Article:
As I keep thinking about how my Library Services department can best respond to my community’s needs and interests, as well as how I can grow professionally, I have been thinking about what leadership is. Through this exploration I started thinking: maybe I can be a leader. Maybe, in some small ways, I had already taken steps on the path to leadership. That was an intense moment for me, as I had never thought of myself as a leader. Here is what I gained from my research, which I hope will also provoke new ideas for you!

A LEADER’S ATTITUDE

Current research on library leadership agrees: library leaders know that a library is at the heart of their community, and that the emphasis should not be on what the library owns but on what the library does. Thus, library leaders need to focus on discovering, understanding and responding to the community needs.

The philosophy can be condensed to: “Books out, people in”. That is what Louise Berry, former director of the famous Darien Public Library in Connecticut, used to say. It is the work of library leadership to bring together the library (staff, collection and services) and its community. An example of that philosophy is what the Tuzzy Consortium Library (Barrow, AK) has been able to put together, thanks to their leadership’s focus on the community. They have partnered with the school districts, local public and private organizations, the State Library, local clubs, and many more, to channel their power into one goal: serving the community.

Leadership can be demonstrated through several characteristics, which I have been fortunate to observe in the leadership team at my school. Leaders:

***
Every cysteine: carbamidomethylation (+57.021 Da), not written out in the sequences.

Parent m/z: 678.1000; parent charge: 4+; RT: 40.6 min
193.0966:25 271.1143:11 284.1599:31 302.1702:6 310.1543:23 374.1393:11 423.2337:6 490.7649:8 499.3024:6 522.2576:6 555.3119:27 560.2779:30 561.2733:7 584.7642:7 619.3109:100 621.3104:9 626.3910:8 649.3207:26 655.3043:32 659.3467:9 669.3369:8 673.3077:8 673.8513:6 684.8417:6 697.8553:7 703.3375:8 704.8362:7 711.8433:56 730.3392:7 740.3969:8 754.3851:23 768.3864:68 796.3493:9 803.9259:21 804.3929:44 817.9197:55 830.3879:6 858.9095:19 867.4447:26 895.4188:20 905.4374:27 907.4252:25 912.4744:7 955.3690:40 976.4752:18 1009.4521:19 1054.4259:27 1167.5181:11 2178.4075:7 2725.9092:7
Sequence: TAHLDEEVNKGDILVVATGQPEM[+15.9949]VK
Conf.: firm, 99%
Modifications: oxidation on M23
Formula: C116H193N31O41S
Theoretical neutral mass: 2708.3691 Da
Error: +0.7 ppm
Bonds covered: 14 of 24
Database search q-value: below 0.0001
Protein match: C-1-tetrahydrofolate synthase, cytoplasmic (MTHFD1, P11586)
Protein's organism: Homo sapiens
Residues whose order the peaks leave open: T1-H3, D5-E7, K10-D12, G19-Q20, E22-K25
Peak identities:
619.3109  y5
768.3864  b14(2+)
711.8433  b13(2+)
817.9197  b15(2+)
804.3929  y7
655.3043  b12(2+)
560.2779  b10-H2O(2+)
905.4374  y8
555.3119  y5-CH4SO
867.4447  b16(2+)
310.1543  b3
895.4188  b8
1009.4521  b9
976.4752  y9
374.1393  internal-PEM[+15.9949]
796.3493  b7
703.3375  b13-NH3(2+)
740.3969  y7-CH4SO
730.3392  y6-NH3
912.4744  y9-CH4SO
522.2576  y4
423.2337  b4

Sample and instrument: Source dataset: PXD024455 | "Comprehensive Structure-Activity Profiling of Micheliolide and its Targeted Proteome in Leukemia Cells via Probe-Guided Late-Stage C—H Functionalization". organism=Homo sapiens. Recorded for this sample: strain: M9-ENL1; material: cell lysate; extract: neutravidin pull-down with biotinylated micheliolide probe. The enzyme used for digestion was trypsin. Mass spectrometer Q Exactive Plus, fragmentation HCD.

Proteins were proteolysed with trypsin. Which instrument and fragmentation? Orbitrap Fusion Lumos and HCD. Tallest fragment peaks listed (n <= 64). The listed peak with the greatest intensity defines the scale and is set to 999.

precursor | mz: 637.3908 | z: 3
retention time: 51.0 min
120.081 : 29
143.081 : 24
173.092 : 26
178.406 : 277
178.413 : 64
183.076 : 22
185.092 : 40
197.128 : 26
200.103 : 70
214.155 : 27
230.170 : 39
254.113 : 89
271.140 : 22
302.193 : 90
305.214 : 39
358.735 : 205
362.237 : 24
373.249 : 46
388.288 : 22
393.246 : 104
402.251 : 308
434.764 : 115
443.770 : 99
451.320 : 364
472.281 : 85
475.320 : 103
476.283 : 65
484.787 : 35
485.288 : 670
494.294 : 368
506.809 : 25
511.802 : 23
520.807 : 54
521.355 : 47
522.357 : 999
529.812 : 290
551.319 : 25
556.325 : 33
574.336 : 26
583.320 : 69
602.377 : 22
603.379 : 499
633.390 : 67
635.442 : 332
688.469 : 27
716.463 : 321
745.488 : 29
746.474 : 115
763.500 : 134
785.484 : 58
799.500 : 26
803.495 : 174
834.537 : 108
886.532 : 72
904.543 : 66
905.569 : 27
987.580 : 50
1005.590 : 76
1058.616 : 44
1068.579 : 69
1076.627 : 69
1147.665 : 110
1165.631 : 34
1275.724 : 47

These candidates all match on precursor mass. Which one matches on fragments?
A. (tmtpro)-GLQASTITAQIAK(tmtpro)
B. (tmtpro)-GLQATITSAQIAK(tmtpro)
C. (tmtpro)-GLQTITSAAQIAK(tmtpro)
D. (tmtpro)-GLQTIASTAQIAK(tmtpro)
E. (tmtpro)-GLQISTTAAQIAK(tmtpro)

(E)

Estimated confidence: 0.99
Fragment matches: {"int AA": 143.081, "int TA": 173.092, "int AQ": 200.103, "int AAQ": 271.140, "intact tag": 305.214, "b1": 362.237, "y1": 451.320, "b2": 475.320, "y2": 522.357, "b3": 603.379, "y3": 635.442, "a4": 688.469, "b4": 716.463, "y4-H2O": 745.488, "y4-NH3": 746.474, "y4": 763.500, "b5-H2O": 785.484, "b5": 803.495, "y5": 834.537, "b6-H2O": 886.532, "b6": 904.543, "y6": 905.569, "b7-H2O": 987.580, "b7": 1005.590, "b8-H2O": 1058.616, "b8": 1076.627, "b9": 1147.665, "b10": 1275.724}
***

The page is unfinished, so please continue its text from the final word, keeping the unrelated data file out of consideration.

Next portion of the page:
• hire people who fit well with our school culture and have the same vision and values;
  • trust them to do their job on their own;
  • hold themselves and others to high standards;
  • provide (internal and external) professional development for everyone within reach and even go beyond those standards;
  • listen to our community (staff, faculty, students and parents);
  • make decisions based on our community’s needs and interests.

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YALS Spring 2017 Resources – From Awareness to Advocacy: An Urban Teen Librarian’s Journey from Passivity to Activism

In the Spring 2017 issue of YALS, (digital edition available now
to members & subscribers via the Members Only section of the YALSA website) David Wang’s article describes his personal journey from passivity to activism as his library faced serious financial cuts. His article includes references and resources that shouldn’t be missed. The full list of those resources follows:

Invest in Libraries: http://www.investinlibraries.org/

Invest in Libraries Rally: https://www.youtube.com/watch?v=_39MpGQdKTw

YALS Spring 2017 Resources: Using Media Literacy to Combat Youth Extremism

In the Spring 2017 issue of YALS, (digital edition available now
to members & subscribers via the Members Only section of the YALSA website) D.C .Vito describes how media literacy can be used to combat youth extremism. His article includes references and resources that shouldn’t be missed. The full list of those resources follows:

France Robles, (2015, June 20) “Dylann Roof Photos and a Manifesto Are Posted on Website” New York Times.

Jon Anderson (2015, April 20) “Hoover woman joins ISIS: Meet Hoda Muthana who fled U.S. to Syria” Alabama Media Group.

UNESCO “Internet and the Radicalization of Youth: Preventing, Acting and Living Together“.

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YALS 2017 Spring Resources: Libraries as Refuge for Marginalized Youth

In the Spring 2017 issue of YALS, (digital edition available now
to members & subscribers via the Members Only section of the YALSA website) Rica G shares her experience of teaching Hip Hop as a way of life and a means to empower youth. Her article includes references and resources that shouldn’t be missed. The full list of those resources follows:

Brundin, Jenny. “Denver Teachers, Students Are Confronting The Anxiety Of A Trump Presidency.”CPR.org. November 16, 2016. http://www.cpr.org/news/story/denver-teachers-students-are-confronting-the-anxiety-of-a-trump-presidency

Debraski, Sara, Finney, Meg, Kolderup, Gretchen, Lalitha Nataraj, et al. “Core Professional Values for the Teen Services Profession,” Young Adult Library Services Association, July 25, 2015, http://www.ala.org/yalsa/sites/ala.org.yalsa/files/content/YALSA_CoreProfessionalValues.pdf.

National Safe Space. “What is Safe Place?” Nationalsafespace.org. December 22, 2016. http://nationalsafeplace.org/what-is-safe-place/